We post these shows for those that enjoyed the broadcasts at the time and for the generations too young to be so fortunate. We post them for those of us that were driving to jams and carryin on in the back of the car en route to a jam. It’s for those that blasted these iconic tunes on the radio, as they were heard, the first time round, as the musical accompaniment to our weekends ! These shows are for the people that kept hold of those tapes, and for those that like to pop in an old dusty one when the mood takes them.
We care about the youth, so we share these as a form of education for those younger generations that wanna discover the Hip-Hop that marketing men and women the world over talk about. Hip-Hop and Rap in its purist form is not about histrionics, incongruous gossip or bitch-move drama.
As well as broadcasting the sounds of Hip-Hop since the mid-80s, Tim Westwood was always hugely in favour of bringing the party ‘To the Streets’ and by the time October 1991 rolled around, the Big Dawg of British Rap radio had already been playing club sets for years and was ‘guaranteed to rock a party’. This tape [from the days of The Arch in Vauxhall, and The Slammer in Gravesend, two UK venues synonymous with Westwood and the Rap club circuit of the period] was generously supplied by ex-label and industry head, Mr Lawson, and is proof of such. The Live to London sessions started on the Capital Rap Show around the late 80s and continued for years, with Tim creating a direct platform for American artists to perform in front of British audiences for the first time, in London and across the UK, promoting their releases, and their identity. These sessions went live to air on 95.8 FM for segments of each Live to London Capital Radio broadcast, the actual parties ‘rocked on’ until 5am. This session starts with bangers, goes into some Hip-Pop in the form of O.P.P. and Fu-Schnickens, before launching into an underrated Ragga set. Tim was a huge proponent of Ragga and Dancehall, dropped it in virtually every set, and probably does to this day. He naturally played the prevailing ‘riddims’ of the time, but listen out for the ‘dub-plate specials’ he was blessed with by artists like Cutty Ranks, Mad Cobra, Daddy Meeky & Little Meeky and Daddy Woody. Advocating Tims position and confirming that ‘Westwood, He Run The Road’ on one selection. The iconic and faultless ‘Yush’ promo by Mad Cobra kicks off the Ragga section of the set. Remember, these promos and ‘dub-plates’ were never released to anyone other than Tim, on albums, CDs, anywhere. He talks more about them in the clip below too. Towards the end of the set you can warm to the intimidating menace of Kool G Rap live on stage, performing a short-set to promote a full concert at Hammersmith Palais. He spits a few bars over Peter Piper & Paul C beats and the tape ultimately comes to a close with some more ’91 classics.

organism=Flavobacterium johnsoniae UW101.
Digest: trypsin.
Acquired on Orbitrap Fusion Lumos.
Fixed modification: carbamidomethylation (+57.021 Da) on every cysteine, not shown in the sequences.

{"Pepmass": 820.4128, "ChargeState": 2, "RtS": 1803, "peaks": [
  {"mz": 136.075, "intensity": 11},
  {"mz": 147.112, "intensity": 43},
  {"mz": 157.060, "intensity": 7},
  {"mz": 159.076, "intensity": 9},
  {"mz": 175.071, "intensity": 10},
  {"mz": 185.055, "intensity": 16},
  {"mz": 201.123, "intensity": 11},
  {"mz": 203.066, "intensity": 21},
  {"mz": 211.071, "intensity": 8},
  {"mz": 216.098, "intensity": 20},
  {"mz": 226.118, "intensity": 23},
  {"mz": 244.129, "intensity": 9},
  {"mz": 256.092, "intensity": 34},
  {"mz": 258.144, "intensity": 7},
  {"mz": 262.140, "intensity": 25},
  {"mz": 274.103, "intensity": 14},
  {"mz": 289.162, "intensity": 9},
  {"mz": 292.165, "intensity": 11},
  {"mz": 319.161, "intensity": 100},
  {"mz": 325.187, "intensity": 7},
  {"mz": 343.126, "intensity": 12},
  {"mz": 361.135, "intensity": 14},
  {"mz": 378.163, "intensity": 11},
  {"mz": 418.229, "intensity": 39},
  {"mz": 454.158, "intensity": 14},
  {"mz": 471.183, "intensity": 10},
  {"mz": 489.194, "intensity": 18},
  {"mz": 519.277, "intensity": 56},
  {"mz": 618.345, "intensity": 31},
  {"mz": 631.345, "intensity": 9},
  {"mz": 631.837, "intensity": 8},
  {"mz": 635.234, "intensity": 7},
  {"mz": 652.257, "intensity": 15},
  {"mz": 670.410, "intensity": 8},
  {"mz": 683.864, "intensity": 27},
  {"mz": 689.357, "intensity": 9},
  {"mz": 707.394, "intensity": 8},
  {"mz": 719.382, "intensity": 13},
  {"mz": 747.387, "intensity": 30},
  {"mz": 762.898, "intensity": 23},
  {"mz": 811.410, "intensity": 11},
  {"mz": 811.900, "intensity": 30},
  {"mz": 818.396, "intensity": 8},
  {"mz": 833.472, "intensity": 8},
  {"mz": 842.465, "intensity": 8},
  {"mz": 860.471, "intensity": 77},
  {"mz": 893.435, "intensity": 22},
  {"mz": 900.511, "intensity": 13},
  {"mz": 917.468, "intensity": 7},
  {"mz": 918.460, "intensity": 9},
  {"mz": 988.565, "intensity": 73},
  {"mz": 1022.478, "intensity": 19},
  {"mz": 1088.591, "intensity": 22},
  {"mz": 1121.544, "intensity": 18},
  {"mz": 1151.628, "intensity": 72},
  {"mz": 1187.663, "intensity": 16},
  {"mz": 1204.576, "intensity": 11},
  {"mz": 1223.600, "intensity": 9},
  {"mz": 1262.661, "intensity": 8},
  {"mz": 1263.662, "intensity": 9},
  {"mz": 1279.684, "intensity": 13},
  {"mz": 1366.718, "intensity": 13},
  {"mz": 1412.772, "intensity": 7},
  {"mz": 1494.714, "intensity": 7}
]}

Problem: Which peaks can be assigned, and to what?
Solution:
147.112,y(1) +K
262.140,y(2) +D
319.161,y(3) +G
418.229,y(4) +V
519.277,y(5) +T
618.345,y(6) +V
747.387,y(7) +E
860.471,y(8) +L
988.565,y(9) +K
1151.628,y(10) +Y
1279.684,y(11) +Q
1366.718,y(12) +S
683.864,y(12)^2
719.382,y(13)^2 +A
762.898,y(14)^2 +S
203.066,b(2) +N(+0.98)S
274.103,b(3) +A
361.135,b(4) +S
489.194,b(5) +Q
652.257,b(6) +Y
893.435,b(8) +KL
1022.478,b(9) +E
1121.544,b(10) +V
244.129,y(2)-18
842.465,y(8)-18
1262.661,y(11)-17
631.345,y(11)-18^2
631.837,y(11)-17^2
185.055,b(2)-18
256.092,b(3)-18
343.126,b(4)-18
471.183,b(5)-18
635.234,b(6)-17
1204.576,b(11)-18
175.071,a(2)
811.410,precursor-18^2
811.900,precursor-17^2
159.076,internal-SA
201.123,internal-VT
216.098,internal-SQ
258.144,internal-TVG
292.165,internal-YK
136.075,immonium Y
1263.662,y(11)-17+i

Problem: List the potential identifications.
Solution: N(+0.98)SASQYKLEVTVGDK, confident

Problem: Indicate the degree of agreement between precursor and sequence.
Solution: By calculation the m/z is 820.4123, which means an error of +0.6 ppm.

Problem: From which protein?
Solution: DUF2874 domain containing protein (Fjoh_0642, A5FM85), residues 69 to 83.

Tims delivery on the mic is absurdly entertaining throughout this tape, most notably as he proudly announces Juice Crew Manager Fly Ty is in the building. His delivery of shout-outs to people from other sound-systems is also golden, as is the moment that he jumps to Ice Cubes defence during Fuck Compton. As well as seminal lines like ‘As the Countdown Continues’, ‘Kicking the Vibes Downtown’ and how he describes his set as ‘The Peoples Choice’. The terms for the different people in the dance are gems too: Brixton-ites, Ghetto-ites, and Punany Mechanics for starters.
If you want to catch some immediate throwback goosebumps, go to 57:57 to hear Tim drop the classic Poison by Kool G Rap and then the Live to London anthem, Letter To The Better by Master Ace. DJ Polo and G Rap are wandering around this South London dance, and informed over the mic to ‘Leave the Skins Alone’. More than once. The ‘Original Marley Marl Armshouse Lick’ is dedicated to DJ Polo, affirming its place as a bonafide Live to London anthem. Tim then tells Polo ‘God Damn I Told You’ as the whistle posse blow feverishly and the crowd screams along, fundamentally, this tape wholly captures the energy of those parties. Again, big thanks to Mr Lawson.
If you dont like Westwood, then you probably shouldn’t be listening to this. Because that would make you a hypocrite. For the rest of us with a less blinkered attitude, it’s a different story, this is one of the gnarliest Live to London sets that RRR has ever laid ears on, enjoy…..
Leaders of the New School – Case of the P.T.A.
Tim Dog – Fuck Compton
Pete Rock & CL Smooth – The Creator
Pete Rock & CL Smooth – The Creator [Slide to the Side]
Naughty by Nature – O.P.P.
Nice & Smooth – Hip-Hop Junkies
Fu-Schnickens – Ring The Alarm
*Mad Cobra – Yush Dubplate [Yush]
*Cutty Ranks – Retreat Dubplate
Daddy Woody – Rammer Jammer [Rammer Jammer]
Mad Cobra – Unknown [Rammer Jammer]
Unknown – Unknown [Rammer Jammer]
Risto Benji – Passport Buddy [Passport Buddy]
Mad Cobra – Unknown [Gundelero]
*Daddy Meeky & Little Meeky – Tim Westwood ‘He Run The Road’ Dubplate
Unknown – Special Guest [Gundelero]
Capleton – Special Guest [Organizer]
Johnny P – Honour & Respect
Burro Banton – Boom Wah Dis [Street Sweeper]
Poison Chang – Visa Body
Unknown – Body Workshop ?
Unknown – Unknown
Unknown – Length & Strength [Piranha]
Pan Head – Gun Man Tune [Soap]
Tenor Saw – Ring The Alarm [Stalag]
*Reggie Stepper – Cu-Oonuh Dubplate [Stalag]
Kool G Rap – Poison
Kool G Rap – Road to The Riches
Ace & Action – Letter To The Better
Kool G Rap – Live
EPMD feat. LL Cool J – Rampage
Brand Nubian – Slow Down
UMCs – One to Grow On